This seminar-like course is focused on global challenges facing not just U.S. policy makers but statesmen, diplomats and citizens around the world. The primary focus will be upon the successes and failures encountered in global development in a period marked by numerous positives- overall reductions in violence, longer lives, poverty reduction, improved education-balanced against a daunting array of unresolved global challenges and threats, ranging from the COVID-19 pandemic, economic uncertainty, climate change/global warming and nuclear proliferation to racial tension, ethnic conflict and international terrorism. Central to the ongoing the debate is reflection upon the ability of national leaders to preserve an international order capable of rising above mere anarchy and clashing national interests to promote peace, stability and mutual benefits. The ongoing transition from former President Donald Trump's America First approach to international affairs to a more traditional assertion of American global leadership under President Joseph Biden provides an opportunity for in-depth reflection. The course will examine cooperative efforts aimed at advancing shared interests, securing international cooperation and protecting the global commons. Particular attention will be paid to multilateral agreements and institutions in a period when both face considerable headwinds and structural constraints.
Washington, D.C. is a very cosmopolitan, international city. Serious effort will be made to understand how the people who reside here, American and otherwise, are shaped by the international environment and how they in turn undertake to influence and shape developments on the global stage. When possible, students will be given the chance to interact with present and past policy makers.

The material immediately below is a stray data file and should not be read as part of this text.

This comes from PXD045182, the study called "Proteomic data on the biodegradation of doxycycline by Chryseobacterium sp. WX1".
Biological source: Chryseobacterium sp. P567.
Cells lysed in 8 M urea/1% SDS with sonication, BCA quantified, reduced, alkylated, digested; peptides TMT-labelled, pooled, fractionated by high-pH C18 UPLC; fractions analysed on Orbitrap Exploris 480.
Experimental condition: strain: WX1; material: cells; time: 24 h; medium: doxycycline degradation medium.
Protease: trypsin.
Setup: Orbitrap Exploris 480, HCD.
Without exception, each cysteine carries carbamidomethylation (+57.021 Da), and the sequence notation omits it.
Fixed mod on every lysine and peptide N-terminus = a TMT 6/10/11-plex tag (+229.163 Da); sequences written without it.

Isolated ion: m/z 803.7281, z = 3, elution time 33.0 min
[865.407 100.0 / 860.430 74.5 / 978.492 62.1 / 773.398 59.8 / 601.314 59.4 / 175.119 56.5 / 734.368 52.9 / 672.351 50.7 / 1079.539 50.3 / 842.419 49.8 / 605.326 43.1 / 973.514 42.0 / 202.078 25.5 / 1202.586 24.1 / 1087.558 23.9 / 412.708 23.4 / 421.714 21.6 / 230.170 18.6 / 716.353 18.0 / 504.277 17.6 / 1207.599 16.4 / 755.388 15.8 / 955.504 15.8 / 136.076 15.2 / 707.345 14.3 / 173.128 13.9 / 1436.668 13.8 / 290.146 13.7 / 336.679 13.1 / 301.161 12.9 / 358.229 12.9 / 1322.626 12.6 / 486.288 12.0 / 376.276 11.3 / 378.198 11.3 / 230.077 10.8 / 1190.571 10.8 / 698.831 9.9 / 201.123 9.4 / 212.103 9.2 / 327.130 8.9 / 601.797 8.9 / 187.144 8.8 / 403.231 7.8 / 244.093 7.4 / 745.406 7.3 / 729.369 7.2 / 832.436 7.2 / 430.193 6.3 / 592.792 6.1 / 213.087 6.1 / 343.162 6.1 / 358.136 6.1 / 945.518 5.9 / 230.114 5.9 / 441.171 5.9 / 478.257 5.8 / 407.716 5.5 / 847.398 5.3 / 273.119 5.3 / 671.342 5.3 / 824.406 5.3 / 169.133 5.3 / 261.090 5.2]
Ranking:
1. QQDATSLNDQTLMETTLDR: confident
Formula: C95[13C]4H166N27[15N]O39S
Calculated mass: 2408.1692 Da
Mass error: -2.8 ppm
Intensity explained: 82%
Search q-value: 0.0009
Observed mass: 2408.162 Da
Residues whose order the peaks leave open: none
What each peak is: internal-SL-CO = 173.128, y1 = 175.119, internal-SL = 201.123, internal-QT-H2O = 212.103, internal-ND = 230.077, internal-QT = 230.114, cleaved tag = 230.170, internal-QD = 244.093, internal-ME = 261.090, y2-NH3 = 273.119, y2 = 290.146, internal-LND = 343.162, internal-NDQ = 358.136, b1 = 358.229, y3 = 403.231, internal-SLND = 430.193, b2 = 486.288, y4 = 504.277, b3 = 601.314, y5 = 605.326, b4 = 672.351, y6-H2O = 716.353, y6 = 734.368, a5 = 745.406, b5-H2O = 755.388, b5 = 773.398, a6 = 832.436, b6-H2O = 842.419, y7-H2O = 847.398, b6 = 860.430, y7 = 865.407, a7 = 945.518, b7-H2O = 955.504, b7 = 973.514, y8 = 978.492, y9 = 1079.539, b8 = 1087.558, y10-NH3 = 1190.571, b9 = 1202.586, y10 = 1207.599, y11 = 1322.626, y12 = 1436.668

The course to the extent possible will be conducted in seminar form based on discussions, reflections, debates and interactions between the seminar leader and the students. Where possible and pertinent, lectures, readings and seminar discussion will be supplemented with in-class discussion with policy practitioners. Sadly, the persistence of COVID-19 limits our ability to visit centers of decision-making and influence that will include government offices, the Congress, think tanks, NGOs, multilateral and regional organizations and foreign embassies.
One caveat: This syllabus is not set in stone, especially in a period of rapid developments on the domestic and international scenes. The seminar leader reserves the right to alter readings and assignments and discussion topics in response to emerging policy challenges and significant events.
Walser, Ray PhD, "Seminar on Global Policy Challenges" (2021). Diplomacy Syllabi. 601.